Friday, August 21, 2009

Everything I Needed to Know, I Learned in Scratch DJ Academy



Lest anyone think that the learning I just completed at Scratch DJ Academy was only about how to rule the turntables, let me correct that misconception. Among the things I learned from the experience:
  1. If you have a passion and a bit of a dream (it doesn't have to be in full focus), go for it when you're young.

  2. Corollary to #1: If you have a passion and a bit of a dream (it doesn't have to be in full focus), pursue it at any age
  3. You're never too old to rock and roll.

  4. Don't be embarrassed by what you can't do yet or by what you don't know yet. Be embarrassed only by what you wanted to do or know and never bothered to pursue.

  5. Real learning (as opposed to simply memorizing facts) is hard work. It often calls for creating new brain pathways and for exercising parts of the brain that might otherwise atrophy. So it's always good to learn.

  6. Every person needs to have a personal advisory council. That council needs to have enablers (who are going to tell you to "go for it"), muses (who inspire creativity), realists (who are going to ask "you're planning to do WHAT?"), cheerleaders (who will cheer you on), and funders (thanks again to my homies for the birthday gift of DJ Academy tuition!). Probably other roles, too. On the occasion of completing this course, I send out love to all my advisers.
  7. Leave prejudices and stereotypes behind, especially when choosing mentors or teachers for yourself. My teachers and advisers for this recent journey included males and females, as well as every race, nationality, socio-economic group, religion & age. Some are people that, before this experience, I would have likely gone out of my way to avoid were I to see them on a dark Manhattan street. Were it not for them, I would have missed out on some life lessons about what teaching really is. And would have missed meeting some incredible human beings, each one a true mentsch.

There is a lot for me to learn. About DJ'ing and about life. I am blessed with great teachers, advisers, mentors and guides. I wish you the same.


Thursday, August 20, 2009

The Notorious R.A.V.'s DJ Journal - #6: The Graduation

The last class of DJ 101 is over, and I have received my certificate of completion. In the last two classes, some new skills have been taught and learned.
In addition to Noumenon's teaching, DJ Carnage has been particularly helpful. During one class, as I struggled with coordinating left and right hands, learning chops and such moves, he stood at my turntables, and stuck by me for close to ten minutes, refusing to give up on me. Carnage is pretty good at the DJ thing. He looks tough and has a rather large key medallion dangling. In short, he walks the walk. Yet here he is, the real deal, and he's standing around stubbornly coaching a middle aged white guy who probably doesn't even belong in this room. And he coaches and teaches. Damn, he's good. And after class is long over, he, like Noumenon, Rob Swift, and Tim Martell, accepts my friend request on My Space.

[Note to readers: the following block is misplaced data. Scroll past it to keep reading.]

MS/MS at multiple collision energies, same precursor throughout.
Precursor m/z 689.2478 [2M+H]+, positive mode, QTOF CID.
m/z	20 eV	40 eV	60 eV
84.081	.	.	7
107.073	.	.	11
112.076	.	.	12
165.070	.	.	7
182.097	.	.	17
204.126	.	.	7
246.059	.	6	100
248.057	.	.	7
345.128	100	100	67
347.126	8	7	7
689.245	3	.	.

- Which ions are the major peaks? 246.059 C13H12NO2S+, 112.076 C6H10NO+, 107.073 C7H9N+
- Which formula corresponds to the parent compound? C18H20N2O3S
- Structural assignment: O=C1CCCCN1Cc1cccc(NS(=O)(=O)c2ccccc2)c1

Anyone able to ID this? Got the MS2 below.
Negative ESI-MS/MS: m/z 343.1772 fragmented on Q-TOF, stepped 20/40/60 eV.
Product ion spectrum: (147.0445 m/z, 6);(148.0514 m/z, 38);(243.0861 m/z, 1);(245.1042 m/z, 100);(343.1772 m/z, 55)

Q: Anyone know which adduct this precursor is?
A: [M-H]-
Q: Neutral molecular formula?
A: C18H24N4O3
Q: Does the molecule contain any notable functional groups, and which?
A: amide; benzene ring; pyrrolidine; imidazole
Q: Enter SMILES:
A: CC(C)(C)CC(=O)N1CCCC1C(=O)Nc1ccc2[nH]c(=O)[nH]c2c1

The class has thinned out. Early in the course, nearly every turntable was filled. By the end, about half, perhaps less, are left standing. For the most part, we didn't know one another, but we instantly recognize one another and know that we have persevered.

Homework, since the start of the course was to come up with a DJ name. I am called on first. Yes, I am The Notorious R.A.V. The class loves is. Since I was first, I had no way of realizing that most others would explain their names. So I didn't have the chance to tell them that RAV is rabbi and that, surprise, I'm likely the first rabbi to attend Scratch DJ Academy. The other names are all great. Some are in other languages, some reflect character traits. But, through sheer survival, and some emerging skills, we've earned the right to name ourselves. Noumenon notes that this is far from his first name. As he's grown professionally, well, we doesn't want to be still known as the same person who was once far less sophisticated in his work than he is now. We're novices, although some are farther along while others are less advanced.

As the last class goes on, the discussions revolve around what to do next. For some, it's the next course, in which students prepare to actually perform a set. For others, it's adding digital sound to the scratching and spinning. For me and a few others, it will be about buying some used equipment, practicing what we know, picking up a few new skills on You Tube videos, and then coming back to the Academy in another semester or so.
It's been a great six week course (plus the one freebie demo class that Debbie and I took). We still get to go to the Academy to practice for another few weeks, but now, for those of us who made it, it's on to the next hurdle.